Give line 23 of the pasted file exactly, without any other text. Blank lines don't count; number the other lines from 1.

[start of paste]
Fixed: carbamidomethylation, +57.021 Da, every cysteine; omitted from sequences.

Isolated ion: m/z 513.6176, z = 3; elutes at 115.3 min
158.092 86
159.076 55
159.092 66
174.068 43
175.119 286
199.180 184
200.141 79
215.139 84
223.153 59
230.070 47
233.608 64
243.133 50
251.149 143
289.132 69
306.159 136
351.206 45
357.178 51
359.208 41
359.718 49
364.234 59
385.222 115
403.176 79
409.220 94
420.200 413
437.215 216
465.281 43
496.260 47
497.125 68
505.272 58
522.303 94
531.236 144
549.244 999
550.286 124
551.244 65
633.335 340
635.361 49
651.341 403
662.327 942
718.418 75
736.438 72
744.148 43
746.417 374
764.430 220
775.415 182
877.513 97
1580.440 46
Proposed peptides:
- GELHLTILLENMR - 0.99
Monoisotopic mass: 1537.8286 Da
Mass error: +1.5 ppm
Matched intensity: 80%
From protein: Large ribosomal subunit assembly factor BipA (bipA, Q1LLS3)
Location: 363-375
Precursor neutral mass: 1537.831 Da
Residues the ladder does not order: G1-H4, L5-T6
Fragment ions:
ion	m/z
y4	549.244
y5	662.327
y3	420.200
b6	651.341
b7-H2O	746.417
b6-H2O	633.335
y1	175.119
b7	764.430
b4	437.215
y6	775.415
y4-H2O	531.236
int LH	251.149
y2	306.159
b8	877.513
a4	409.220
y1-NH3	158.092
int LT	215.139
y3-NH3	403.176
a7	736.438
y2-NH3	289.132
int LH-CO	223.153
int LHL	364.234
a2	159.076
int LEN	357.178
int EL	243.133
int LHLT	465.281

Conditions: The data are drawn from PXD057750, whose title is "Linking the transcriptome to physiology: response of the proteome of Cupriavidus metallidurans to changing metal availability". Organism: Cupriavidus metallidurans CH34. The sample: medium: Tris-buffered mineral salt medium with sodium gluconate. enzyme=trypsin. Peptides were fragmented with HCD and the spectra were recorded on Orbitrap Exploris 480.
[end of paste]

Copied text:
385.222 115